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Louise Peterkin: a poem



The Queen of Hearts All hail the squat impossible; fury cubed. We bow to the imperial purple: your countenance, botched and squashed with rage. A head the size of a small dog in its infancy, then a medium dog, then a large. The howling's been your soundtrack since the colic – it's peopled! Manifold with incongruities, scrappy like flies. But how can it be – that it's also so monotonous? The klaxon that draws villagers to the sacrificial spot on a hill, on their territorial island. Your red-tipped hands dictate this nonsense. Mid- day, and the gardens are fruited with sluggish bees; benzene, the clock of flamingo croquet. The faces of your servants are vague as cabbage roses. White petals are freighted with paint. There, there Your Highness, I too have been pure indignation: cock blocking the world, and thwarted, the sweet tart of my heart undented by any finger. So I point to the offenders, my shoulders rising behind my face like a ruff. No neck, no-necked, no – but still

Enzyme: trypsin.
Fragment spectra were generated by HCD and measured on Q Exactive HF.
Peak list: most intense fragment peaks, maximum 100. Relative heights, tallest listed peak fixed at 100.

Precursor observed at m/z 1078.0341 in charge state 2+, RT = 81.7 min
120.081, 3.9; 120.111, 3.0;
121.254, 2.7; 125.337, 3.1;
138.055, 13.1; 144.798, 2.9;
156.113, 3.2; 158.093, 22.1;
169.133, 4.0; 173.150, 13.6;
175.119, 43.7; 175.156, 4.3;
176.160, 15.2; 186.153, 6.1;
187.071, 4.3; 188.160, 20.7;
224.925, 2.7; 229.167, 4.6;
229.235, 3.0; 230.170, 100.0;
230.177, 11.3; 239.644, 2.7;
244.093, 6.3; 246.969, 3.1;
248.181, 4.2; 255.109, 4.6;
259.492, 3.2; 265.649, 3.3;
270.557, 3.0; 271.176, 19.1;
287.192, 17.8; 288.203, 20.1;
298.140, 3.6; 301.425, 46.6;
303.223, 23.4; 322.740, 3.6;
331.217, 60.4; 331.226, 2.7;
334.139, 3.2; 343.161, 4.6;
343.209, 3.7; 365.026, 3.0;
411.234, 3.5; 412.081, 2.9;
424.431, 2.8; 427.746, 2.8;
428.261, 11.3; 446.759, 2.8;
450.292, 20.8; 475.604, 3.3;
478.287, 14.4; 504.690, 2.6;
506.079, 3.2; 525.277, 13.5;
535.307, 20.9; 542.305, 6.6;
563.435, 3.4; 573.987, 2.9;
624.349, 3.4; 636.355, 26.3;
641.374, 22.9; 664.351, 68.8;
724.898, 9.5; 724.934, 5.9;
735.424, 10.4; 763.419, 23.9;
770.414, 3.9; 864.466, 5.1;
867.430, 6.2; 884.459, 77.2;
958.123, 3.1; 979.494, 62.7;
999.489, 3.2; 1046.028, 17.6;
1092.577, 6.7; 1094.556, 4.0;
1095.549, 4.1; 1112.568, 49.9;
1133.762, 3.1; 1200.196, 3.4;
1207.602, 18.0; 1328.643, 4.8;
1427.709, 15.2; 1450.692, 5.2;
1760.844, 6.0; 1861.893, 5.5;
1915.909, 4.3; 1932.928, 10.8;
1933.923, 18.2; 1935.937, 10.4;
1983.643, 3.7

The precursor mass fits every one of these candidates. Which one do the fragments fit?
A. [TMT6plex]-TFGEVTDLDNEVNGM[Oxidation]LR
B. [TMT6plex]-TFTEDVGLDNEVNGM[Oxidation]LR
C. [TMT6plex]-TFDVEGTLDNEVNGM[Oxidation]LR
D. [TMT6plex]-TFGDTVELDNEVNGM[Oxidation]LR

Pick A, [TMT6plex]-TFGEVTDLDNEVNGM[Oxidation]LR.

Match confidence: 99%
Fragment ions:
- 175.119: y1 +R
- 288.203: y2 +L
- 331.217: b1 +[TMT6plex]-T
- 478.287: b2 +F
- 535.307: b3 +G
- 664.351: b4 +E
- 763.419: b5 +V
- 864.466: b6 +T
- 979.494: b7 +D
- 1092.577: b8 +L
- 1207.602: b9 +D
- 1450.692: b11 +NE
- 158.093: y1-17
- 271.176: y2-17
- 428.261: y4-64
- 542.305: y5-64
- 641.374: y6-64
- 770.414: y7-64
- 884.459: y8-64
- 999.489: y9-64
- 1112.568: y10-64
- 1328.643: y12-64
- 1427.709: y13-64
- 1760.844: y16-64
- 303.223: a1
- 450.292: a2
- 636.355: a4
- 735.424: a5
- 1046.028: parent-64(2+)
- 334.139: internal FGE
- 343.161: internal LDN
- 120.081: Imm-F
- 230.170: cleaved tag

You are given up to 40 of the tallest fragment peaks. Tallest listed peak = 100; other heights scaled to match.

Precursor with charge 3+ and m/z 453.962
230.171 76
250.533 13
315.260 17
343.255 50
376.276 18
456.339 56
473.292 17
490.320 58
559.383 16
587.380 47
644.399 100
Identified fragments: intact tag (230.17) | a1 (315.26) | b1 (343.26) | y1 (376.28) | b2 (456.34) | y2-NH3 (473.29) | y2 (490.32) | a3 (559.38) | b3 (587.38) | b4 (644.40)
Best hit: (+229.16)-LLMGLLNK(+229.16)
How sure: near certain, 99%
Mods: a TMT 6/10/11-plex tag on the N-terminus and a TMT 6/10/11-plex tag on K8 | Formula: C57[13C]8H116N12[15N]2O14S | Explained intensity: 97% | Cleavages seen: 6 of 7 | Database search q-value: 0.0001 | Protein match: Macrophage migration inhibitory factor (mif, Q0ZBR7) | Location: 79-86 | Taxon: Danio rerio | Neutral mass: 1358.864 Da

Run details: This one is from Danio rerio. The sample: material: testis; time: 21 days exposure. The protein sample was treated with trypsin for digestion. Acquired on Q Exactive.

I make the severing gesture.

Louise Peterkin is a poet from Edinburgh. In 2016 she was a recipient of a New Writers Award from the Scottish Book Trust in the poetry category. She is the co-editor, along with Rob A. Mackenzie, of Spark: Poetry and Art inspired by the Novels of Muriel Spark (Blue Diode Press, 2018). She is an assistant poetry editor for The Interpreter's House. Her poems have appeared in many publications, including The Dark Horse, One Hand Clapping, The Glasgow Review of Books, Magma and The North, and her first collection of poetry, The Night Jar, is out now, published by Salt.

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